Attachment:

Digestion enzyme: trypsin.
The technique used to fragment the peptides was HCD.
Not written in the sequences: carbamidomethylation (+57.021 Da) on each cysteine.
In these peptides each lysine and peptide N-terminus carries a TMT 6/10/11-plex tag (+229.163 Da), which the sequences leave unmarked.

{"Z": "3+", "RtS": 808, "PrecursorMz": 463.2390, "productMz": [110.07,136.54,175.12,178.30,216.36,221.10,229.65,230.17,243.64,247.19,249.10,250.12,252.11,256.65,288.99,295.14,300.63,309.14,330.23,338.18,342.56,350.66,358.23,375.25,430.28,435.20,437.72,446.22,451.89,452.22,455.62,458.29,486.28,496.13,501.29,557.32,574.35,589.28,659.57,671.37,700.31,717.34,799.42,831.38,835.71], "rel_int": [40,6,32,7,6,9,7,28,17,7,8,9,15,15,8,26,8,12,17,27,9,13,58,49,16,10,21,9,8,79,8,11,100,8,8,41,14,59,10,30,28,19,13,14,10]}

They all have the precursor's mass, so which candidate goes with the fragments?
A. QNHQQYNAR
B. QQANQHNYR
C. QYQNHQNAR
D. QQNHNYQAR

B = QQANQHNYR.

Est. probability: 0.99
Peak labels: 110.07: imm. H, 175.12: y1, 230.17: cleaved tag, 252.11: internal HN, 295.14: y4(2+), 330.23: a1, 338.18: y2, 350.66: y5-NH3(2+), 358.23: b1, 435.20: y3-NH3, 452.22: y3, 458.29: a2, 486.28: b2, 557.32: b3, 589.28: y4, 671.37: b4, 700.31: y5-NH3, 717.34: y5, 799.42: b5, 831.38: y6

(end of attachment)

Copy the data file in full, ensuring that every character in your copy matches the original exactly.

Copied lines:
Digestion enzyme: trypsin.
The technique used to fragment the peptides was HCD.
Not written in the sequences: carbamidomethylation (+57.021 Da) on each cysteine.
In these peptides each lysine and peptide N-terminus carries a TMT 6/10/11-plex tag (+229.163 Da), which the sequences leave unmarked.

{"Z": "3+", "RtS": 808, "PrecursorMz": 463.2390, "productMz": [110.07,136.54,175.12,178.30,216.36,221.10,229.65,230.17,243.64,247.19,249.10,250.12,252.11,256.65,288.99,295.14,300.63,309.14,330.23,338.18,342.56,350.66,358.23,375.25,430.28,435.20,437.72,446.22,451.89,452.22,455.62,458.29,486.28,496.13,501.29,557.32,574.35,589.28,659.57,671.37,700.31,717.34,799.42,831.38,835.71], "rel_int": [40,6,32,7,6,9,7,28,17,7,8,9,15,15,8,26,8,12,17,27,9,13,58,49,16,10,21,9,8,79,8,11,100,8,8,41,14,59,10,30,28,19,13,14,10]}

They all have the precursor's mass, so which candidate goes with the fragments?
A. QNHQQYNAR
B. QQANQHNYR
C. QYQNHQNAR
D. QQNHNYQAR

B = QQANQHNYR.

Est. probability: 0.99
Peak labels: 110.07: imm. H, 175.12: y1, 230.17: cleaved tag, 252.11: internal HN, 295.14: y4(2+), 330.23: a1, 338.18: y2, 350.66: y5-NH3(2+), 358.23: b1, 435.20: y3-NH3, 452.22: y3, 458.29: a2, 486.28: b2, 557.32: b3, 589.28: y4, 671.37: b4, 700.31: y5-NH3, 717.34: y5, 799.42: b5, 831.38: y6